Ideal emergence profiles for implant-supported restorations
Dentists who combine analog impression and digital scanning techniques with computer-aided design and computer-aided manufacturing technology can develop a prosthetically driven emergence profile for implant-supported restorations. The 6-step technique is detailed in an article published online in The Journal of Prosthetic Dentistry.
Advantages of the 6-Step Technique
- The length of healing abutments can be ignored.
- Sculpting soft tissue is no longer necessary after using the custom healing abutment.
- Custom anatomic abutments can overcome the limitations of stock abutments, which cannot approximate all contours during healing.
- The procedure takes less chair time, and computer-aided design and computer-aided manufacturing technology allows dentists to make a custom abutment or screw-retained implant crown with a definitive emergence profile.
- The technique eliminates laboratory costs and eliminates laboratory errors when the gingival mask can be designed while fabricating the definitive restoration.
- Reducing repeated disconnection of components from the implant also minimizes the loss of peri-implant bone and soft tissue.
Examine and radiograph the implant and obtain a conventional impression and digital scan with an open tray impression coping and scan body. Dentists then pour a stone die and replicate the soft tissue with a gingival polyvinyl siloxane material and use a surgical blade to sculpt it into a definitive emergence profile.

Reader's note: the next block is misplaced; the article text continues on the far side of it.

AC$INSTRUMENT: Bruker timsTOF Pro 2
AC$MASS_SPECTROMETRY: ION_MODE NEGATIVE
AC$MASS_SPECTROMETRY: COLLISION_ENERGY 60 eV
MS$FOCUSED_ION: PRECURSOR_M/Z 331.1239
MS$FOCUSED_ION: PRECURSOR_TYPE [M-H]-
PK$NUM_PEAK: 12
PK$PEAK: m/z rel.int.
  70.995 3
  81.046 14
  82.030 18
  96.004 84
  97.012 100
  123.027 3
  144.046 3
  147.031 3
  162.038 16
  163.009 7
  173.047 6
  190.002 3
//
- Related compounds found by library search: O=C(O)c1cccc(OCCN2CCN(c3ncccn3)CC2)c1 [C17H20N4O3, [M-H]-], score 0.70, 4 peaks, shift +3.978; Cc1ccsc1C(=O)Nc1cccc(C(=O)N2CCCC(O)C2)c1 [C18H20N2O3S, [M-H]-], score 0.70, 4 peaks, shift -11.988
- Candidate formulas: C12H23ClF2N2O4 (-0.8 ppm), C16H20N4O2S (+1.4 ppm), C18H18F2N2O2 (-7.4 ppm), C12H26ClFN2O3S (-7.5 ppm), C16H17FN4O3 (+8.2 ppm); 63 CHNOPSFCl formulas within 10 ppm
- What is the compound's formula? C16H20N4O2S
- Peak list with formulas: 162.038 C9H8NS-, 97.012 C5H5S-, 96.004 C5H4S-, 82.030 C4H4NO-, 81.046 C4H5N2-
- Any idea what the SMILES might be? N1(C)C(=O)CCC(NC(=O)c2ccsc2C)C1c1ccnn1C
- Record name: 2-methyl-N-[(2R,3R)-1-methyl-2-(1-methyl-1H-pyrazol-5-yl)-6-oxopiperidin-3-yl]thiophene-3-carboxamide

Use a Ti- (titanium) insert and block out resin to obtain a custom healing abutment from the modified model. The abutment would be placed after administrating local anesthetic.
Make a new scan that captures changes made to the silicone material and add it to the initial scan as a gingiva mask in the Chairside Economical Restoration of Esthetic Ceramics (CEREC) software.
Reduce soft-tissue margins in the gingiva mask folder to achieve an emergence profile to match the custom healing abutment.
Design and mill a screw-retained monolithic crown from a lithium disilicate block. Ceramic material is crystallized and glazed. Dentists then bond the monolithic crown to the Ti-insert with a chemically polymerized opaque resin cement.
After the healing period, the final step requires dentists to remove the custom healing abutment and deliver the screw-retained restoration with optimal soft-tissue support.
Julian Conejo, Pablo J. Atria, Ronaldo Hirata, Markus B. Blatz. Copy milling to duplicate the emergence profile for implant-supported restorations,.The Journal of Prosthetic Dentistry, 2019 [Article in Press]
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Chiraz Guessaier, CDA Oasis Manager